What is the average value of a function #sec^2x# on the interval #[pi/6, pi/4]#?

Answer 1

#(12-4sqrt3)/pi#

The average value of the function #f(x)# on the interval #[a,b]# is equivalent to
#1/(b-a)int_a^bf(x)dx#
Thus, the average value of #f(x)=sec^2x# on #[pi/6,pi/4]# is
#1/(pi/4-pi/6)int_(pi/6)^(pi/4)sec^2xdx#
Note that #intsec^2xdx=tanx+C#, since the derivative of #tanx# is #sec^2x#.
Also, note that #1/(pi/4-pi/6)=1/(pi/12)=12/pi#.

The average value then equals:

#1/(pi/4-pi/6)int_(pi/6)^(pi/4)sec^2xdx=12/pi[tanx]_(pi/6)^(pi/4)#
#=12/pi[tan(pi/4)-tan(pi/6)]=12/pi[1-sqrt3/3]=12/pi[(3-sqrt3)/3]#
#=4/pi[3-sqrt3]=(12-4sqrt3)/pi#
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Answer 2

To find the average value of the function ( \sec^2(x) ) on the interval ( \left[ \frac{\pi}{6}, \frac{\pi}{4} \right] ), follow these steps:

  1. Evaluate the integral of ( \sec^2(x) ) over the given interval.
  2. Divide the result from step 1 by the length of the interval.

Here are the steps in detail:

  1. Integrate ( \sec^2(x) ) over the interval ( \left[ \frac{\pi}{6}, \frac{\pi}{4} \right] ): [ \int_{\frac{\pi}{6}}^{\frac{\pi}{4}} \sec^2(x) , dx ]

Using the integral of ( \sec^2(x) ), which is ( \tan(x) + C ), evaluate the integral at the upper and lower limits of integration: [ \int_{\frac{\pi}{6}}^{\frac{\pi}{4}} \sec^2(x) , dx = \tan\left(\frac{\pi}{4}\right) - \tan\left(\frac{\pi}{6}\right) ]

  1. Calculate the length of the interval: [ \text{Length} = \frac{\pi}{4} - \frac{\pi}{6} = \frac{\pi}{12} ]

  2. Compute the average value of ( \sec^2(x) ) over the interval by dividing the result from step 1 by the length of the interval: [ \text{Average value} = \frac{\tan\left(\frac{\pi}{4}\right) - \tan\left(\frac{\pi}{6}\right)}{\frac{\pi}{12}} ]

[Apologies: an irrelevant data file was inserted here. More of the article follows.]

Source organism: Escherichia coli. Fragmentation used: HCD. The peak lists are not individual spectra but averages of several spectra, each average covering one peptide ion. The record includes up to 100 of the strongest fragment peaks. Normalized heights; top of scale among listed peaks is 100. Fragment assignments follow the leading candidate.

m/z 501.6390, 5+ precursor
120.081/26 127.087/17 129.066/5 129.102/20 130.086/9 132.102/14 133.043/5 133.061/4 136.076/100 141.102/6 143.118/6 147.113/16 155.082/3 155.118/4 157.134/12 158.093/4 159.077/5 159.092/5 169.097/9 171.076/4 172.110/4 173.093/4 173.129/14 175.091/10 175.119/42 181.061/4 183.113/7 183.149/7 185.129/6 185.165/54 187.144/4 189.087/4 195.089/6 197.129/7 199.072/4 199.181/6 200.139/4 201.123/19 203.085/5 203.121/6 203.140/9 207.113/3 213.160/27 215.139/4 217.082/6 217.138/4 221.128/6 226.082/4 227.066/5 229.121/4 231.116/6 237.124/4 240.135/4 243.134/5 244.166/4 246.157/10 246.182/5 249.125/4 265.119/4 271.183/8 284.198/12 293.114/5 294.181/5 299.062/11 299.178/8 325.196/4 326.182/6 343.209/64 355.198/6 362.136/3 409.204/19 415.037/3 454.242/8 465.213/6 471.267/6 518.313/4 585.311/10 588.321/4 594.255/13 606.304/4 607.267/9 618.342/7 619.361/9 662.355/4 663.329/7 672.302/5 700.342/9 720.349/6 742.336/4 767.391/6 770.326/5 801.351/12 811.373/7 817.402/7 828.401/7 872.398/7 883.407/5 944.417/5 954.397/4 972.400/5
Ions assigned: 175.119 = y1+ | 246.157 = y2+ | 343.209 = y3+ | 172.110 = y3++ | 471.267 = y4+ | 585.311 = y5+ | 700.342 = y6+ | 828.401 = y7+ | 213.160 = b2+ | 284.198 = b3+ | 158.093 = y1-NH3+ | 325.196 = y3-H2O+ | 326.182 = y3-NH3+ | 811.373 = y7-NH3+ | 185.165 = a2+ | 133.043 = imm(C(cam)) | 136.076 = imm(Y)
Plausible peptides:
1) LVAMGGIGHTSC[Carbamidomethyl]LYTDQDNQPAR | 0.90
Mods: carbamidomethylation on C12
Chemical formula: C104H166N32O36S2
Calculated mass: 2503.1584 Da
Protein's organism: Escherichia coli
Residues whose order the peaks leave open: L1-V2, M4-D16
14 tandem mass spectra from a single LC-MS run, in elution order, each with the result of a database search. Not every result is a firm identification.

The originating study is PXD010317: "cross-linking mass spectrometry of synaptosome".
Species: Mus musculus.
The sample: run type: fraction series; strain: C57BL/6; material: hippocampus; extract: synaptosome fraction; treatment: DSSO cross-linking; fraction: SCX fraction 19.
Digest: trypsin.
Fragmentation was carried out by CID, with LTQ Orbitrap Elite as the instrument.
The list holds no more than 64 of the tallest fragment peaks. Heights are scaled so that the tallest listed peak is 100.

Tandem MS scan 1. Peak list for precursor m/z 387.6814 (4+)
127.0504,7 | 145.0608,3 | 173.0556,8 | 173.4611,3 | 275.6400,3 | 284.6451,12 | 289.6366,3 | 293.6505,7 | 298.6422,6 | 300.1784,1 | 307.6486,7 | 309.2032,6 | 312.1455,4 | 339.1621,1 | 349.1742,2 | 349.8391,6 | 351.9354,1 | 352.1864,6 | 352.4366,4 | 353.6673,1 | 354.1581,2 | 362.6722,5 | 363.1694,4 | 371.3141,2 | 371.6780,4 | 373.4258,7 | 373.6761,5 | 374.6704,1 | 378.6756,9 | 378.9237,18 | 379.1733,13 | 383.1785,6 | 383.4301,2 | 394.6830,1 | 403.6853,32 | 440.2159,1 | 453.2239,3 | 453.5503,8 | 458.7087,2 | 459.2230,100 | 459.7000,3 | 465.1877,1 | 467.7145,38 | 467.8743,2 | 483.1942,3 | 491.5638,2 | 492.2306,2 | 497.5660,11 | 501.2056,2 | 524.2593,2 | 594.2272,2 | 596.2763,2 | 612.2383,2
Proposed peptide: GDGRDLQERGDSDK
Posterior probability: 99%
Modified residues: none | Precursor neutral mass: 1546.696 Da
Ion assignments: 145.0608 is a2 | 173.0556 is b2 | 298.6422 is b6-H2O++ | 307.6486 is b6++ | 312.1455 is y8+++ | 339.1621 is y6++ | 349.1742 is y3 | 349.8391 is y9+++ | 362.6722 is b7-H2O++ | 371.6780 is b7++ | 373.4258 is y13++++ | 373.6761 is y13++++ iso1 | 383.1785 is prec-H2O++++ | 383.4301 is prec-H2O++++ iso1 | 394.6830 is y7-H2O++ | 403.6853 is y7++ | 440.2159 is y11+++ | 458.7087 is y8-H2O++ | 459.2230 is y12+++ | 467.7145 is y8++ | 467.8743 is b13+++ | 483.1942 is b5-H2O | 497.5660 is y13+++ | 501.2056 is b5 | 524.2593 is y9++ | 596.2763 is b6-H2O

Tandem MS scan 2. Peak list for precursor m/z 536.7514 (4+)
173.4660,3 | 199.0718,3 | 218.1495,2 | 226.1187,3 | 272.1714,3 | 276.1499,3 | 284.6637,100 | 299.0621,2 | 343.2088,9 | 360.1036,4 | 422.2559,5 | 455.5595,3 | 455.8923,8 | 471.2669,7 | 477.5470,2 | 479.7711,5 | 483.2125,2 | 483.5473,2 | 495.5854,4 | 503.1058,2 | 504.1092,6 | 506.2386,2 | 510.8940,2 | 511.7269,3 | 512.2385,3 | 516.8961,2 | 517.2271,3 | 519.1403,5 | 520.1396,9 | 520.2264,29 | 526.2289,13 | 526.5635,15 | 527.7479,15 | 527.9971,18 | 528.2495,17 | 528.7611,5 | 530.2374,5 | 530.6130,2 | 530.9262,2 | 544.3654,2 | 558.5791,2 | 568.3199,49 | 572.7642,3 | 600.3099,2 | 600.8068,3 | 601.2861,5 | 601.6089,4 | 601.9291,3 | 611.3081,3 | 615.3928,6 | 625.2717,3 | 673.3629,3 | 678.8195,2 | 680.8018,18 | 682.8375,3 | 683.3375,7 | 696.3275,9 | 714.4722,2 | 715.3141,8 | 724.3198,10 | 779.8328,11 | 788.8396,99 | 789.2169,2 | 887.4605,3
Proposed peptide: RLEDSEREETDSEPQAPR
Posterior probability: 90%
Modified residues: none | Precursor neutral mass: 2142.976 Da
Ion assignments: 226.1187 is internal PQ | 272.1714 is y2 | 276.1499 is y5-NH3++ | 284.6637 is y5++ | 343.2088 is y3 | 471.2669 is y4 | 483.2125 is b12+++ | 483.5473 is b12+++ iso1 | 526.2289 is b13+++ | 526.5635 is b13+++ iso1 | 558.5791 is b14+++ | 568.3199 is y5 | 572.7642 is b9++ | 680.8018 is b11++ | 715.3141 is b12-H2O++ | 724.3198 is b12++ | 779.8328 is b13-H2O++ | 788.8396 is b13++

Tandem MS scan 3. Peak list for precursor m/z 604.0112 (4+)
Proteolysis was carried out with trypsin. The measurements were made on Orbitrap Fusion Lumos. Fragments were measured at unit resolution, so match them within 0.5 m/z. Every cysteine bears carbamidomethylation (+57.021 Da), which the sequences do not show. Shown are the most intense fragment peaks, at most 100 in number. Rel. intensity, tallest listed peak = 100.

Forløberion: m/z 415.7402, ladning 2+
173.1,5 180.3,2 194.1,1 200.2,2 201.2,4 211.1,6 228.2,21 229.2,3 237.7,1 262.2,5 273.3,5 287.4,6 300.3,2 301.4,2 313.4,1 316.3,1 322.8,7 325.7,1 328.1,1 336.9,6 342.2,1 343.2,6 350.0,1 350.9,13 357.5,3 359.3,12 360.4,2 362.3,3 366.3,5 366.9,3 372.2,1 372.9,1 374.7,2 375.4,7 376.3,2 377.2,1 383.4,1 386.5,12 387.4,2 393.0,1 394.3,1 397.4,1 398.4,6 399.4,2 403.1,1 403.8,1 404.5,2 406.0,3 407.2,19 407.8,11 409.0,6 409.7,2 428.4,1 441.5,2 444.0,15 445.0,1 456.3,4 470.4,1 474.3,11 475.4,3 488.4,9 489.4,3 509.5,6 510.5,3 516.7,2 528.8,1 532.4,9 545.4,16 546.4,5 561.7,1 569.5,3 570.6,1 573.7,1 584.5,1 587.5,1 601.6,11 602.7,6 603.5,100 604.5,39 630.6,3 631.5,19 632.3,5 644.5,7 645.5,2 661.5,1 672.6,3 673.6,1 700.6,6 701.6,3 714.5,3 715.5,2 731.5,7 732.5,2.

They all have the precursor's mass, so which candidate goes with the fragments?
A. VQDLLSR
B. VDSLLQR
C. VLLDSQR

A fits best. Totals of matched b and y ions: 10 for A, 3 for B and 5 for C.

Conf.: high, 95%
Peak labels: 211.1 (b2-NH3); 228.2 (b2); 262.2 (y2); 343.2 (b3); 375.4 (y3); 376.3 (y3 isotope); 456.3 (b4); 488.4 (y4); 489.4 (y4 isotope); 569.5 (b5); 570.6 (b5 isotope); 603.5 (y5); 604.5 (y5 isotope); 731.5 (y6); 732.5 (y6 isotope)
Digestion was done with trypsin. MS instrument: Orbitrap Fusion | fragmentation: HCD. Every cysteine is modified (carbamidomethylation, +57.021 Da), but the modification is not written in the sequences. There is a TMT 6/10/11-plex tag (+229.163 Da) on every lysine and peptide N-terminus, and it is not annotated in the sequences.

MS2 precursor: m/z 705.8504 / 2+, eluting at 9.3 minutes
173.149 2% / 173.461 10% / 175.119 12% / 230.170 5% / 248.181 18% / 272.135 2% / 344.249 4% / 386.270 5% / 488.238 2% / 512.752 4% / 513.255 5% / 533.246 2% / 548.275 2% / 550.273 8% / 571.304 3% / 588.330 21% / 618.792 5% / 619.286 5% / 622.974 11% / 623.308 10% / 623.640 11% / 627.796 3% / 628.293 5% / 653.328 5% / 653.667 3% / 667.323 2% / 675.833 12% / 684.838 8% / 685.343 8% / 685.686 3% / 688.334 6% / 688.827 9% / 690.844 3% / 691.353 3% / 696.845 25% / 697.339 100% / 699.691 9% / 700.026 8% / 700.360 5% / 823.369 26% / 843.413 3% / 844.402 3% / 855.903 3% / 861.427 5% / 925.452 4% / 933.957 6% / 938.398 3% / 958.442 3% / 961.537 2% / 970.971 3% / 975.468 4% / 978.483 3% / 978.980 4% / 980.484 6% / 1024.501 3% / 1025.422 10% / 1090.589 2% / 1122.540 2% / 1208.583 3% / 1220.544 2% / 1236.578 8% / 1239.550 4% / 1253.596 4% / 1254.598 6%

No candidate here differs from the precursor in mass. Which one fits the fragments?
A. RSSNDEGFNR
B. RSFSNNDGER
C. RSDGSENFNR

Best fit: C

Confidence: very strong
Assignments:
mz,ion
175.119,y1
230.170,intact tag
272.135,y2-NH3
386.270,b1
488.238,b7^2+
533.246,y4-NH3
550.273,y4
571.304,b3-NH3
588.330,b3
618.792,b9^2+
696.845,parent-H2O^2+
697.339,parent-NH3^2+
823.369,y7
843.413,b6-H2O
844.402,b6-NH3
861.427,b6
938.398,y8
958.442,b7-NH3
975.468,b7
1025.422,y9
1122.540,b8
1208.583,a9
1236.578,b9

[ \text{Average value} = \frac{1 - \frac{\sqrt{3}}{3}}{\frac{\pi}{12}} ]

[ \text{Average value} = \frac{12}{\pi} \left(1 - \frac{\sqrt{3}}{3}\right) ]

[ \text{Average value} \approx \frac{12}{\pi} \left(1 - \frac{1.732}{3}\right) ]

[ \boxed{\text{Average value} \approx \frac{12}{\pi} \left(1 - 0.577\right) \approx \frac{12}{\pi} \times 0.423 \approx \frac{50.76}{\pi}} ]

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Answer from HIX Tutor

When evaluating a one-sided limit, you need to be careful when a quantity is approaching zero since its sign is different depending on which way it is approaching zero from. Let us look at some examples.

When evaluating a one-sided limit, you need to be careful when a quantity is approaching zero since its sign is different depending on which way it is approaching zero from. Let us look at some examples.

When evaluating a one-sided limit, you need to be careful when a quantity is approaching zero since its sign is different depending on which way it is approaching zero from. Let us look at some examples.

When evaluating a one-sided limit, you need to be careful when a quantity is approaching zero since its sign is different depending on which way it is approaching zero from. Let us look at some examples.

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